de Gruchy oor Calvyn – “Word & Sacrament”

27 03 2010

Hiermee wat ek by prof John W de Gruchy gehoor het tydens dag 2 van die VBO in Port Elizabeth. Weereens is dit slegs my eie interpretasie van wat ek gehoor het.

Word and Sacrament

When tackling this theme, one has to remember that, for Calvin, Word & Spirit is fundamental to everything. Without Word & Spirit there is no sacrament.

Christianity as a sacramental faith

A sacrament makes the word concrete (John 1:1-14 – remember, John can also be called the “Sacramental Gospel”) This directly opposes Gnosticism which spiritualised everything. The Gnostics also believed that all matter is evil. The Bible, however, teached that God made everything good and that redemption happens in the world – the Word became concrete, flesh and blood (John 1:14). In the end the meaasage of the Bible is that redemption is the total renewal of creation.

The thread that we see running through the Bible is:  Incarnation → Cross → Ressurection

The Body of Christ is

  • The church (as historical fleh & blood people)
  • the bread that we break (at communion)
  • and our bodies are also a Temple of the Holy Spirit (The totality of our humanity)

Christ is the sacrament, as He became flesh.

The eucharist – a source of conflict

Within our own Dutch Reformed Church, the source of the 1857 decision to split communion services based on racial grounds, also boils down to a conflict about the Lord’s Supper.


Sees the eucharist as a replica of the Last Supper, a remembrance of the night Jesus was betrayed. For him it is a feast of thanksgiving, but not a sacrament, only a sign.

“The Eucharist was a replica of the Supper shared by the disciples with their Lord on the night before he was crucified. He was present, not in the way he had been then, but through his Spirit, and became known yet again through the “breaking of the bread.””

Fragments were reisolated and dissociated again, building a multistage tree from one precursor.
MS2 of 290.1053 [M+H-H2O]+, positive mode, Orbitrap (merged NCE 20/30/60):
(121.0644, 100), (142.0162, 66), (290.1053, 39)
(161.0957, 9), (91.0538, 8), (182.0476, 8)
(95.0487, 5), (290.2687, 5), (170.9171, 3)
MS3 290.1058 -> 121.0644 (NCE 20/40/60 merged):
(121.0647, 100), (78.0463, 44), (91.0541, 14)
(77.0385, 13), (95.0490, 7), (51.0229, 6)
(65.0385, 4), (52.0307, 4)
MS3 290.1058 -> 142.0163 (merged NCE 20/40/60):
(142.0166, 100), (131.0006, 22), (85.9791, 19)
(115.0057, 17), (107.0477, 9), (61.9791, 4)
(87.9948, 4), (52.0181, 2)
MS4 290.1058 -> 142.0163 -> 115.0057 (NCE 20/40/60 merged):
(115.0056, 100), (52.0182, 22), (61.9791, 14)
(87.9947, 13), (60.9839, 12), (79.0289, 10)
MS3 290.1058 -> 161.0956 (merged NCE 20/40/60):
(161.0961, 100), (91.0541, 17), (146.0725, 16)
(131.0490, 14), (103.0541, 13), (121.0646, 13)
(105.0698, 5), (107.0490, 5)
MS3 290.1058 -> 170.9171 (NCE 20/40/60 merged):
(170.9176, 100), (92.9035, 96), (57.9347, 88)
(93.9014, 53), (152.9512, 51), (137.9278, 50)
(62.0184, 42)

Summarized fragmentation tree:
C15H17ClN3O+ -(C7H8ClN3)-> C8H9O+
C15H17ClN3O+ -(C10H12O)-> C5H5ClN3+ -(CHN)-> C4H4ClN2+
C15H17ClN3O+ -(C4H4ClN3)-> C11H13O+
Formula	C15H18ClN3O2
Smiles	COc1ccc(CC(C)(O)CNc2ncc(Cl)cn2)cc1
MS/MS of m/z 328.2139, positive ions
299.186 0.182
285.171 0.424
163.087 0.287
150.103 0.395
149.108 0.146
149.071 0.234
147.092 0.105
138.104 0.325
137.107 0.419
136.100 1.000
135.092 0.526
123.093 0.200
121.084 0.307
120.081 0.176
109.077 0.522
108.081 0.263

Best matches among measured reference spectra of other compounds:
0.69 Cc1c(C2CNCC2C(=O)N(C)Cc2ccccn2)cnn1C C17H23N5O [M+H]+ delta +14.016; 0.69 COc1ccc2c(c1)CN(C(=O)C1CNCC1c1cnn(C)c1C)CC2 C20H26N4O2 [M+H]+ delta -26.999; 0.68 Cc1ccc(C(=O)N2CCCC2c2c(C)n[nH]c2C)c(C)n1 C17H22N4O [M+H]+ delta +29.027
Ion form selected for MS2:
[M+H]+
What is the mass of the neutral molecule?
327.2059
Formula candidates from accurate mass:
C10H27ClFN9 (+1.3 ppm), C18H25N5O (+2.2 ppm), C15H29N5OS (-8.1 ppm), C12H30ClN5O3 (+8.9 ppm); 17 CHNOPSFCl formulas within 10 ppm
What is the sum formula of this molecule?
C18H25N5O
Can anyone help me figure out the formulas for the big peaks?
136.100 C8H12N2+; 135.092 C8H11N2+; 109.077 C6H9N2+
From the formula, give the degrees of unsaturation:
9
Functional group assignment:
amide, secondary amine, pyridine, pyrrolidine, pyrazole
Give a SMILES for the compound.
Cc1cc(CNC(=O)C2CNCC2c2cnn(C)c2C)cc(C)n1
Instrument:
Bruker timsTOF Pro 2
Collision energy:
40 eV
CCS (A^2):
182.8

Sees the eucharist very similar to the Roman Catholic Mass, except he did not see it as a sacrifice. Accepts contranssubstantiation – Jesus is present in the bread and wine. If you accept Luther’s viewpoint, you can say that God was crucified. Not so with Calvin, for him only Christ was crucified.


Writer of the Anglican book of common prayer, seeked unity between Zwingli and Luther. Stressed that the Eucharist should be a token of unity and not division.


Eucharist is a Holy Banquet. Christ is really present in  the eucharist, but it is not transsubstantiation.

“We loudly proclaim the communion of flesh and blood, which is exhibited to believers in the Supper; and we distinctly show that that flesh is truly meat, and that blood truly drink – that the soul not contented with an imaginary conception enjoys them in very truth. That presence of Christ, by which we are ingrafted in him, we by no means exclude from the Supper, nor shroud in darkness, though we hold that there must be no local limitation, that the glorious body of Christ must not be degraded to earthly elements; that there must be no fiction of transubstantiating the bread into Christ, and afterward worshipping it as Christ. “

  • The critical issue for all, whether Catholic, Lutheran, Zwinglian or Calvinist, was how we understand the presence of Christ in the Eucharist specifically in relation to the consecrated bread and wine.
  • Calvin believed that Zwingli had rightly objected to the idea that the Mass was a means of salvation and the danger of superstition. Zwingli was correct in gong back to the New Testament and early church practice in reforming the Eucharist as a real meal or what he called a “holy banquet.”
  • “The trouble was, in Calvin’s eyes, that Zwingli reduced the sacraments to acts by which we attest our faith, whereas they are first and foremost acts of God to strengthen our faith.” The Eucharist, along with Baptism, is a sacrament, and as such a means of grace not just a confession of faith.
  • In eating the bread and drinking the wine we receive the “body and blood of Christ” which was offered once-for-all on the cross. For Zwingli this was unacceptable, largely because for him the bodily presence could never be confused with the spiritual presence of Christ.